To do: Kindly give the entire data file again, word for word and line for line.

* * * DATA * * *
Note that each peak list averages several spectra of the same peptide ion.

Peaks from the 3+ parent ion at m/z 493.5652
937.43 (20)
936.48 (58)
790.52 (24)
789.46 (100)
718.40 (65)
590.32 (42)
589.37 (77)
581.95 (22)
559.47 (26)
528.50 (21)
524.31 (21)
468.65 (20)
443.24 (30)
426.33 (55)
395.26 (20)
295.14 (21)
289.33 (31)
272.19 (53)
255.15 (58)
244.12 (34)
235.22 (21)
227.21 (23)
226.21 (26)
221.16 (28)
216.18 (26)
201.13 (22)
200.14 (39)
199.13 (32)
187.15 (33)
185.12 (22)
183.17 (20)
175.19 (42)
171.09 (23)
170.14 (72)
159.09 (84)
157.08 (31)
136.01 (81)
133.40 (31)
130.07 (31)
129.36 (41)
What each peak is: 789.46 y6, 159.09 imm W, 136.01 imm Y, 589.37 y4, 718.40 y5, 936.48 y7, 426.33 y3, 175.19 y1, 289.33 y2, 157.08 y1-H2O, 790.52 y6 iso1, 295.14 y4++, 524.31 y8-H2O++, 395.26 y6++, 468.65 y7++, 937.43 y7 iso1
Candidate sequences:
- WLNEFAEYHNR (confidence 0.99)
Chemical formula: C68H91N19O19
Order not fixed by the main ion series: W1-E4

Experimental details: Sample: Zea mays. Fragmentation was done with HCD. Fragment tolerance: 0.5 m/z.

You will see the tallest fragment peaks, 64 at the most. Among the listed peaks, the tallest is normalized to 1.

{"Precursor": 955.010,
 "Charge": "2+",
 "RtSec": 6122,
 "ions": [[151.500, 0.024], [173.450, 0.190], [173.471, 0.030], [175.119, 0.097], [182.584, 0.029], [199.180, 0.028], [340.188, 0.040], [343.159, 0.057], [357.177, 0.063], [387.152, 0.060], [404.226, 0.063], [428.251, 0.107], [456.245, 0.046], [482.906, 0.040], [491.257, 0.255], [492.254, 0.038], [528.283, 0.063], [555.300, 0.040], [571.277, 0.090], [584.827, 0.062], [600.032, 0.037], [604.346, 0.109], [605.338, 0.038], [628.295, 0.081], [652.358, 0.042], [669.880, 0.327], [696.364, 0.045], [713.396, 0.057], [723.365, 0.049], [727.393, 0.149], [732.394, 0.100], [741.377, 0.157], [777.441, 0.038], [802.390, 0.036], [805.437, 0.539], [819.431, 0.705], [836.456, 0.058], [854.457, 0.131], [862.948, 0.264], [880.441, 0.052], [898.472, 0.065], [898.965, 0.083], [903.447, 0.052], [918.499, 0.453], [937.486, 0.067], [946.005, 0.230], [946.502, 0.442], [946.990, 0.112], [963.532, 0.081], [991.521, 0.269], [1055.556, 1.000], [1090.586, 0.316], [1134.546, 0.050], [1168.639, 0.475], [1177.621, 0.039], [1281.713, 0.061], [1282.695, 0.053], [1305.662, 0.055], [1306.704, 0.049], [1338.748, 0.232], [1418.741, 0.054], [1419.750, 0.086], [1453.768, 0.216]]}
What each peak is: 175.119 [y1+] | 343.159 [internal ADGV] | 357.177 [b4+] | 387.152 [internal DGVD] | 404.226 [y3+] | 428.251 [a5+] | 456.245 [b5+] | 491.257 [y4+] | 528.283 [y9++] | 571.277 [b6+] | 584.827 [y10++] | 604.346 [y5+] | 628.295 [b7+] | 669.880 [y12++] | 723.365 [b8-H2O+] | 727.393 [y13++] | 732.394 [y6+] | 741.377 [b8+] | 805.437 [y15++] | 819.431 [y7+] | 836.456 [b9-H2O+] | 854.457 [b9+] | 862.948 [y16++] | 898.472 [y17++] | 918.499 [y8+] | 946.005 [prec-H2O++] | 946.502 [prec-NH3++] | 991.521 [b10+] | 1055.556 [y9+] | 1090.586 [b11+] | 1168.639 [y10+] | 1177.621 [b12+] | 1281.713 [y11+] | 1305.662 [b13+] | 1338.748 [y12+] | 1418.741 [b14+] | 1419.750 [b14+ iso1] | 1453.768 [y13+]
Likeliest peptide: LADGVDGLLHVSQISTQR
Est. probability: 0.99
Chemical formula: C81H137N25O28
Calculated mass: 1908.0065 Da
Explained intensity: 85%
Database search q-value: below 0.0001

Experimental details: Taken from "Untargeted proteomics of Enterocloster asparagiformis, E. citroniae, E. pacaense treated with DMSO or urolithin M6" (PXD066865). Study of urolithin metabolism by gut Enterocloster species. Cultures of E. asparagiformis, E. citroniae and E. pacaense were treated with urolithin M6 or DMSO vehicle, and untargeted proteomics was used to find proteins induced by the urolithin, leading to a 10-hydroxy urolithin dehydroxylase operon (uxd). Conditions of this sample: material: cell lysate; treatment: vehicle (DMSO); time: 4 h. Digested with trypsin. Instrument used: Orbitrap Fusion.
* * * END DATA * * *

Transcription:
Note that each peak list averages several spectra of the same peptide ion.

Peaks from the 3+ parent ion at m/z 493.5652
937.43 (20)
936.48 (58)
790.52 (24)
789.46 (100)
718.40 (65)
590.32 (42)
589.37 (77)
581.95 (22)
559.47 (26)
528.50 (21)
524.31 (21)
468.65 (20)
443.24 (30)
426.33 (55)
395.26 (20)
295.14 (21)
289.33 (31)
272.19 (53)
255.15 (58)
244.12 (34)
235.22 (21)
227.21 (23)
226.21 (26)
221.16 (28)
216.18 (26)
201.13 (22)
200.14 (39)
199.13 (32)
187.15 (33)
185.12 (22)
183.17 (20)
175.19 (42)
171.09 (23)
170.14 (72)
159.09 (84)
157.08 (31)
136.01 (81)
133.40 (31)
130.07 (31)
129.36 (41)
What each peak is: 789.46 y6, 159.09 imm W, 136.01 imm Y, 589.37 y4, 718.40 y5, 936.48 y7, 426.33 y3, 175.19 y1, 289.33 y2, 157.08 y1-H2O, 790.52 y6 iso1, 295.14 y4++, 524.31 y8-H2O++, 395.26 y6++, 468.65 y7++, 937.43 y7 iso1
Candidate sequences:
- WLNEFAEYHNR (confidence 0.99)
Chemical formula: C68H91N19O19
Order not fixed by the main ion series: W1-E4

Experimental details: Sample: Zea mays. Fragmentation was done with HCD. Fragment tolerance: 0.5 m/z.

You will see the tallest fragment peaks, 64 at the most. Among the listed peaks, the tallest is normalized to 1.

{"Precursor": 955.010,
 "Charge": "2+",
 "RtSec": 6122,
 "ions": [[151.500, 0.024], [173.450, 0.190], [173.471, 0.030], [175.119, 0.097], [182.584, 0.029], [199.180, 0.028], [340.188, 0.040], [343.159, 0.057], [357.177, 0.063], [387.152, 0.060], [404.226, 0.063], [428.251, 0.107], [456.245, 0.046], [482.906, 0.040], [491.257, 0.255], [492.254, 0.038], [528.283, 0.063], [555.300, 0.040], [571.277, 0.090], [584.827, 0.062], [600.032, 0.037], [604.346, 0.109], [605.338, 0.038], [628.295, 0.081], [652.358, 0.042], [669.880, 0.327], [696.364, 0.045], [713.396, 0.057], [723.365, 0.049], [727.393, 0.149], [732.394, 0.100], [741.377, 0.157], [777.441, 0.038], [802.390, 0.036], [805.437, 0.539], [819.431, 0.705], [836.456, 0.058], [854.457, 0.131], [862.948, 0.264], [880.441, 0.052], [898.472, 0.065], [898.965, 0.083], [903.447, 0.052], [918.499, 0.453], [937.486, 0.067], [946.005, 0.230], [946.502, 0.442], [946.990, 0.112], [963.532, 0.081], [991.521, 0.269], [1055.556, 1.000], [1090.586, 0.316], [1134.546, 0.050], [1168.639, 0.475], [1177.621, 0.039], [1281.713, 0.061], [1282.695, 0.053], [1305.662, 0.055], [1306.704, 0.049], [1338.748, 0.232], [1418.741, 0.054], [1419.750, 0.086], [1453.768, 0.216]]}
What each peak is: 175.119 [y1+] | 343.159 [internal ADGV] | 357.177 [b4+] | 387.152 [internal DGVD] | 404.226 [y3+] | 428.251 [a5+] | 456.245 [b5+] | 491.257 [y4+] | 528.283 [y9++] | 571.277 [b6+] | 584.827 [y10++] | 604.346 [y5+] | 628.295 [b7+] | 669.880 [y12++] | 723.365 [b8-H2O+] | 727.393 [y13++] | 732.394 [y6+] | 741.377 [b8+] | 805.437 [y15++] | 819.431 [y7+] | 836.456 [b9-H2O+] | 854.457 [b9+] | 862.948 [y16++] | 898.472 [y17++] | 918.499 [y8+] | 946.005 [prec-H2O++] | 946.502 [prec-NH3++] | 991.521 [b10+] | 1055.556 [y9+] | 1090.586 [b11+] | 1168.639 [y10+] | 1177.621 [b12+] | 1281.713 [y11+] | 1305.662 [b13+] | 1338.748 [y12+] | 1418.741 [b14+] | 1419.750 [b14+ iso1] | 1453.768 [y13+]
Likeliest peptide: LADGVDGLLHVSQISTQR
Est. probability: 0.99
Chemical formula: C81H137N25O28
Calculated mass: 1908.0065 Da
Explained intensity: 85%
Database search q-value: below 0.0001

Experimental details: Taken from "Untargeted proteomics of Enterocloster asparagiformis, E. citroniae, E. pacaense treated with DMSO or urolithin M6" (PXD066865). Study of urolithin metabolism by gut Enterocloster species. Cultures of E. asparagiformis, E. citroniae and E. pacaense were treated with urolithin M6 or DMSO vehicle, and untargeted proteomics was used to find proteins induced by the urolithin, leading to a 10-hydroxy urolithin dehydroxylase operon (uxd). Conditions of this sample: material: cell lysate; treatment: vehicle (DMSO); time: 4 h. Digested with trypsin. Instrument used: Orbitrap Fusion.